Evaluation of a model for prediction of postbloom fruit drop of citrus
Timmer, L.W.; Zitko, S.E.
Plant Disease 80(4): 380-383
ISSN/ISBN: 0191-2917 Accession: 002833163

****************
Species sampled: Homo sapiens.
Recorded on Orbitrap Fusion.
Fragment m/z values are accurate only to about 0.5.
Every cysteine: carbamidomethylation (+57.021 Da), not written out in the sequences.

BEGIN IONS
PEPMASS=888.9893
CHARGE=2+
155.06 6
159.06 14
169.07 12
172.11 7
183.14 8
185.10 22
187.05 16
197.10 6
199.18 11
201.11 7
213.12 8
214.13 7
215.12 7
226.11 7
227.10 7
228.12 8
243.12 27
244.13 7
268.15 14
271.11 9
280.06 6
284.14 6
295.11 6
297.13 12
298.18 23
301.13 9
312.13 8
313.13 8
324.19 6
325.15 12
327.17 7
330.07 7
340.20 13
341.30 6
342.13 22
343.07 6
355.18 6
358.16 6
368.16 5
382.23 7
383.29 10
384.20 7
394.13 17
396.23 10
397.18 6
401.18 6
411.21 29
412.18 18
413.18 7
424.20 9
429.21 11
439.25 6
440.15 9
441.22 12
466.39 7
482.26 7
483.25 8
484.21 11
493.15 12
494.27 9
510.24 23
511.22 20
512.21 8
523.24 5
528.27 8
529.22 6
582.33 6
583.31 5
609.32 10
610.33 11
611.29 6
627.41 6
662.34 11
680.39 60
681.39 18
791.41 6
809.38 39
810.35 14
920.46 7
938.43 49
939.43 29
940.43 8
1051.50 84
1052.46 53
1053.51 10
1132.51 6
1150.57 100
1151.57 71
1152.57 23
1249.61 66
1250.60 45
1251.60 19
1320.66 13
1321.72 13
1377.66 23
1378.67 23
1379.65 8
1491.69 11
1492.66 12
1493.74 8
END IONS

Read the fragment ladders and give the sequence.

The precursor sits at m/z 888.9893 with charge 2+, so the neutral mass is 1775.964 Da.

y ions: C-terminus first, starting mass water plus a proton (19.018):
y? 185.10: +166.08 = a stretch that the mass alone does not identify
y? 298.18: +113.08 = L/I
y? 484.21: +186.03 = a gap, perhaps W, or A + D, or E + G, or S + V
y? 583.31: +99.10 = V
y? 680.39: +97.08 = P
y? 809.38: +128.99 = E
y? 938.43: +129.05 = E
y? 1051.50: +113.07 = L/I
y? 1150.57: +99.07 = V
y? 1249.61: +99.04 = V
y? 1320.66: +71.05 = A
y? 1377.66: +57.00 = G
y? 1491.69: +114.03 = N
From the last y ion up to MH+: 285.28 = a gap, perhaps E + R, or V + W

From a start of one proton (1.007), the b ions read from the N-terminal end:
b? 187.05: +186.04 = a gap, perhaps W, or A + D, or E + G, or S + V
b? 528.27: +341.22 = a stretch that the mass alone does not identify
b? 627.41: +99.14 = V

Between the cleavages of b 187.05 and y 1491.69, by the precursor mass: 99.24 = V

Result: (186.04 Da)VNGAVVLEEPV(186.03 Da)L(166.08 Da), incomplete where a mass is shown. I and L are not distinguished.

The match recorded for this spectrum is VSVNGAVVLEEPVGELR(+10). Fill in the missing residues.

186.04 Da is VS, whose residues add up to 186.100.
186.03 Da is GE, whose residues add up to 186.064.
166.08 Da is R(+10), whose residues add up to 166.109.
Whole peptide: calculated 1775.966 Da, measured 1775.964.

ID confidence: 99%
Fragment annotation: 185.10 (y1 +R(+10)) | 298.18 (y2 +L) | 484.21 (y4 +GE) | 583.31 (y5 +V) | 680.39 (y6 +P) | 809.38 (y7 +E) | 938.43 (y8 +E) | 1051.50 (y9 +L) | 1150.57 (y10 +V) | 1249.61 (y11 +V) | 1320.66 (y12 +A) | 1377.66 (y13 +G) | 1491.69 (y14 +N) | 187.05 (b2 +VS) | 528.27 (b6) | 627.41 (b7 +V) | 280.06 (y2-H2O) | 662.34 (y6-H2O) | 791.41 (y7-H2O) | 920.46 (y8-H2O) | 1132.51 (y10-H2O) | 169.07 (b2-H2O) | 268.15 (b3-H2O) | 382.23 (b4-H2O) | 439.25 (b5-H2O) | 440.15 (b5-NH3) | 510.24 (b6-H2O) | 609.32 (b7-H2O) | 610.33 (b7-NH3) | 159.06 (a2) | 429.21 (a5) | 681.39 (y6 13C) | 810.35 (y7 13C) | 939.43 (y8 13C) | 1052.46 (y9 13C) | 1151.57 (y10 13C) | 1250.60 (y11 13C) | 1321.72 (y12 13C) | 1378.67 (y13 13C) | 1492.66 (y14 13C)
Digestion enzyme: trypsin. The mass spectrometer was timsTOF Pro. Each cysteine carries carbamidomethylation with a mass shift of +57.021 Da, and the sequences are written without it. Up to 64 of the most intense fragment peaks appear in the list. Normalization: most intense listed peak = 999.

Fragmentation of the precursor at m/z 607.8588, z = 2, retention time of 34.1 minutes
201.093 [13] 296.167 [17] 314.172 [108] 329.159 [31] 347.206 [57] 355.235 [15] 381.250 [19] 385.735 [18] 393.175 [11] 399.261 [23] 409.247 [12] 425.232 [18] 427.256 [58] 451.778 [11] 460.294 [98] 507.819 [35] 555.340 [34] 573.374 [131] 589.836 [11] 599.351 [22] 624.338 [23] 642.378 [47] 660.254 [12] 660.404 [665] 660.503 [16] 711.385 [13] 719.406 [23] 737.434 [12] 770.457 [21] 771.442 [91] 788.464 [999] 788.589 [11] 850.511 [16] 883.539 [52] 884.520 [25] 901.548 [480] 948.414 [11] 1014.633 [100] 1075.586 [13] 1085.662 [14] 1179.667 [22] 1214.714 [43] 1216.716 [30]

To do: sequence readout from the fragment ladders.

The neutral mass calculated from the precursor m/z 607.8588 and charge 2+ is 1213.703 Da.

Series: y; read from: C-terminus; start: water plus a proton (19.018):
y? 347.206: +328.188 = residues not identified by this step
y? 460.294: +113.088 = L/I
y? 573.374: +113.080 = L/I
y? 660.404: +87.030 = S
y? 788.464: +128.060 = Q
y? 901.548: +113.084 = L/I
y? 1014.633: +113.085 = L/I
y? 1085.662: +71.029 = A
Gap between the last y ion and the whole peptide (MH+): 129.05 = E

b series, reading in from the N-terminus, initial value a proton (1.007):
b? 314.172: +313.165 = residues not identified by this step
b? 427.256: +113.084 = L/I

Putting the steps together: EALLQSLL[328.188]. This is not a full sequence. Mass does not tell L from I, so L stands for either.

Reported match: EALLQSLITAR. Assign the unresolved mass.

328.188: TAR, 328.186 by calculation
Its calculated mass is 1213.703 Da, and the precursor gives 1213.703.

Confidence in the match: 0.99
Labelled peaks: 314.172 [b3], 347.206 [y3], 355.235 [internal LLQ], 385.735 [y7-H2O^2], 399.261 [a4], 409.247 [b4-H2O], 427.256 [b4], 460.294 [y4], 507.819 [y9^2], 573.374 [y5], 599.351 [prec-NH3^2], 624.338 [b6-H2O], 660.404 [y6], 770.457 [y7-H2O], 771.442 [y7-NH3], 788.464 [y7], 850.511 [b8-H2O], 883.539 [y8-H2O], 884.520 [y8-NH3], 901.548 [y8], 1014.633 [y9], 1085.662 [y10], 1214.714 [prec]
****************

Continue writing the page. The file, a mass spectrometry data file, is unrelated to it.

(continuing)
Postbloom fruit drop, caused by Colletotrichum acutatum, produces orange-brown lesions on flower petals, abscission of fruitlets, and formation of persistent calyces (buttons). A previously developed model that predicts the percentage of flower infection 3 to 4 days in advance based on the current number of infected flowers and rainfall for the previous 5 days was evaluated in three navel and Valencia orange groves in 1993 and in five groves each in 1994 and 1995. There was a significant (P ltoreq 0.05) relationship between the predicted and observed percentages of affected flowers in seven of the nine cases in which sufficient disease developed to warrant fungicide applications (R-2 = 0.38 to 0.86). From one to three applications were made in each of these cases based on the model predictions. In many of the cases, the fungicide applications reduced the area under the curve for disease incidence on flowers and the number of buttons formed compared to the unsprayed controls. Fungicide applications increased fruit counts (P ltoreq 0.10) in eight of the nine cases with increases over the unsprayed controls ranging from 25 to 523%. Model predictions were accurate except when rain events were of short duration and tree canopies dried quickly. Model-based decisions on fungicide applications resulted in reduced disease, large increases in fruit production, and elimination of unnecessary sprays.